An annual aerial survey of nesting grounds in northern Canada counted 77,000 breeding pairs in late spring, the highest number since 1993. The number of pairs has generally been growing since it bottomed out at 29,000 in 1995.

“We haven’t seen a big spike in the breeding population, but the population has definitely grown,” said Bill Harvey, Maryland Department of Natural Resources game program population specialist, who participates in the annual survey. “We’ve had three good years of production.” ...

Advisory group expected to recommend law to protect VA wetlands

A citizens advisory group appointed by Virginia Gov. Jim Gilmore is expected to call for legislation that would create a new state program to protect, and regulate, nontidal wetlands.

The Wetland Advisory Committee, appointed to recommend how the governor could meet his pledge to increase wetland acreage, has concluded that no gain is likely unless regulatory loopholes that allow widespread wetland drainage are closed.

The committee is expected to send its recommendations to the governor at the end of September, along with a recommendation for a wetland net gain goal. ...

Capping nutrient levels a daunting task amid growing population

Every new person who enters the Bay watershed produces about 8 pounds of nitrogen and nearly 1 pound of phosphorus every year.

Every 1,000 additional chickens produces about 72 pounds of nitrogen and 32 pounds of phosphorus before they make it to the dinner table.

The millions of more people and chickens on the way — not to mention hogs, houses, parking lots and other nutrient sources — could add up to a big nutrient control headache in coming years.

To head that off, the Bay states are supposed to be able to hold the line on all additional nutrients associated with growth in people, animals and development when the clock strikes midnight on Dec. 31, 2000. ...

New TMDL rules seek proof that cleanups will take place

In an effort to spur the cleanup of more than 300,000 miles of rivers, lakes and estuaries, the EPA has proposed new rules for how states write — and implement — cleanup plans for waterbodies still polluted nearly three decades after passage of the Clean Water Act.

The new rules govern the development of cleanup plans known as “Total Maximum Daily Loads,” or TMDLs, and seek to force states to better rein in sources of pollution that previously went largely uncontrolled, such as runoff from farms and developments. ...

Bay Program must clean Chesapeake by 2010 — or else

The Bay Program is in a race to meet a new goal: Clean the Chesapeake by the end of the next decade. Unlike past goals, the new one has a potentially harsh backup. If the Bay Program doesn’t succeed, the EPA could force far more prescriptive — and potentially costly — nutrient reductions, especially from regulated sources such as wastewater treatment plants, city stormwater systems and animal feedlots.

Those approaches could replace the traditional Bay Program approach to nutrient control which has relied largely on voluntary measures and cost-sharing grants, with modest regulatory controls. ...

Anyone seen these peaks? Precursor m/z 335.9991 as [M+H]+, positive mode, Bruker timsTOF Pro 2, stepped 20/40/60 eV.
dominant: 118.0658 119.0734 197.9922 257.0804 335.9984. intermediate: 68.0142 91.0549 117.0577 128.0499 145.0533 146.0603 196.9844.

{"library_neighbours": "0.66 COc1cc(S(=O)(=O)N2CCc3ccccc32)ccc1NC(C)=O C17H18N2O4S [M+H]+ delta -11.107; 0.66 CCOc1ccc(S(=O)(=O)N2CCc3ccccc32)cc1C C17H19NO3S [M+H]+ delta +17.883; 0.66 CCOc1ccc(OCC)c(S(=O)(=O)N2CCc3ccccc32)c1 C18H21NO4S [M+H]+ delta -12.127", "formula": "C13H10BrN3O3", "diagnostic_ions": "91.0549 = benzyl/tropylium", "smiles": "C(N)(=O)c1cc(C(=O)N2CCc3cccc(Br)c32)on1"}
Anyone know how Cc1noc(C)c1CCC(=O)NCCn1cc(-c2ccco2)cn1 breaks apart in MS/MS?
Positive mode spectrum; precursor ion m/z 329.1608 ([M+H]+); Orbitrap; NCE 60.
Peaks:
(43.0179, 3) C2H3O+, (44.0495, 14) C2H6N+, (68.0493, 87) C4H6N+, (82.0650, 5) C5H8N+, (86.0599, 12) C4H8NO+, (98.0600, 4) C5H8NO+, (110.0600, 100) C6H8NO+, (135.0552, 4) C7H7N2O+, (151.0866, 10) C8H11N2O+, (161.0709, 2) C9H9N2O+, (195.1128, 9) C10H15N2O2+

Related News:

New TMDL rules seek proof that cleanups will take place

Scientists reach consensus on plan to restore oyster populations in Chesapeake Bay

A group of oyster specialists from universities in Maryland, Virginia and North Carolina have agreed to the first-ever consensus on the key ingredients needed to restore healthy populations of the filter feeder to the Chesapeake Bay.

“For the first time, we have a technical consensus across state lines,” said Donald Boesch, president of the University of Maryland Center for Environmental Science. “This consensus will provide guidance to restore the Chesapeake Bay’s most definitive resource — oysters.” ...

More and more oyster gardeners cropping up to help

You can help oyster restoration endeavors and eat the bivalve, too.

“Oyster gardening” opportunities abound on Chesapeake Bay. Many people have been growing oysters for personal consumption for years and now those gardeners, as well as new gardeners, are being encouraged to grow extra oysters for restoration.

Mark Luckenbach, of the Virginia Institute of Marine Science, says oyster gardeners can make a difference. Oysters grown and planted by school groups and private gardeners on reefs constructed in the Lynnhaven River increased spat set — the number of young oysters that successfully latch onto solid substrate and begin growing — by 23 times. A similar increase was observed in the western branch of the Elizabeth River in Portsmouth, VA after reef restocking there. ...

Building a Better Oyster

Researchers at Rutgers University, University of Maryland, University of Delaware and the Virginia Institute of Marine Science are working to breed a better oyster that is more likely to survive diseases in the Bay’s water.

Cross-breeding native oysters at research institutions throughout the mid-Atlantic region has produced an oyster that is resistant to MSX and more tolerant of Dermo. Dubbed “CROSBreed,” this oyster is currently being produced in hatcheries and will be planted on reefs this fall. ...

Sneads Farm Asparagus Festival May 27-29 in Fredericksburg, VA
Ernst Conservation Seeds: Restoring the Native Balance.
Tour dem Parks, hon.